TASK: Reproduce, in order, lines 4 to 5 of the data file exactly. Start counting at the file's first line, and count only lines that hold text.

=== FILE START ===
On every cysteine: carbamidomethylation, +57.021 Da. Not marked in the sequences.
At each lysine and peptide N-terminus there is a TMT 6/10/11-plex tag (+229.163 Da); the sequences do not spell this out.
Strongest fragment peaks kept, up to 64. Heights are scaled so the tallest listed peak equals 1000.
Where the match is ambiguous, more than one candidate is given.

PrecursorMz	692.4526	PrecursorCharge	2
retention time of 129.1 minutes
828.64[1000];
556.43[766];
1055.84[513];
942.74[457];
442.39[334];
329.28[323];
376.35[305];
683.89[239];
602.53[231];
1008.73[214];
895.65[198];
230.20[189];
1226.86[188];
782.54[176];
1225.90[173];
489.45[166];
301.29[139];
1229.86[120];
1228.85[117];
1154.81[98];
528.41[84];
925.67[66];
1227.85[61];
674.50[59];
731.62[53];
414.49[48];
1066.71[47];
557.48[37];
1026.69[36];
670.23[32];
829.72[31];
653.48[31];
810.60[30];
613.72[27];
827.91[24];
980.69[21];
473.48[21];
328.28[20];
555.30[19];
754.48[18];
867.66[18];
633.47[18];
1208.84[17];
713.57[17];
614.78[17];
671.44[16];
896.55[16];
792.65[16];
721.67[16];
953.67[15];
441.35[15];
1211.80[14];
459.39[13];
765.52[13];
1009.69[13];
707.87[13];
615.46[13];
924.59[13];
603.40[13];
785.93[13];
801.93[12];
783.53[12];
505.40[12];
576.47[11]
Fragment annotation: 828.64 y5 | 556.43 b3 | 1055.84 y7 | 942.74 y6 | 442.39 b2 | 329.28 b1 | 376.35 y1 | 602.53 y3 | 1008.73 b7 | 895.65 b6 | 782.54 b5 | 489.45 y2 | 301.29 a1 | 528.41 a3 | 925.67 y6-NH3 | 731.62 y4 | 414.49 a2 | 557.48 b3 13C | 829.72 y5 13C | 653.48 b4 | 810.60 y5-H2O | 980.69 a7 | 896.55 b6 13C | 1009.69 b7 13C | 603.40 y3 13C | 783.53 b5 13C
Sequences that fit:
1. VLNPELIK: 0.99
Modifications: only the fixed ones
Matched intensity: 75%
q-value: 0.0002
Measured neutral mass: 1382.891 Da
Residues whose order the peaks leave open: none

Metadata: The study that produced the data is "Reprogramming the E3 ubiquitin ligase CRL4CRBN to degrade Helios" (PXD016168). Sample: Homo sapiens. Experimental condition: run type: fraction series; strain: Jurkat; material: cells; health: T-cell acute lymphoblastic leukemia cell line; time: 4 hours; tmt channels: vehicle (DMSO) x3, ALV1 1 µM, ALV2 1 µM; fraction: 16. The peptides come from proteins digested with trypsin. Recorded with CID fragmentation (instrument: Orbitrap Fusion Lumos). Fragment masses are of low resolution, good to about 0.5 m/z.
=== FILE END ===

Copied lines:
Where the match is ambiguous, more than one candidate is given.

PrecursorMz	692.4526	PrecursorCharge	2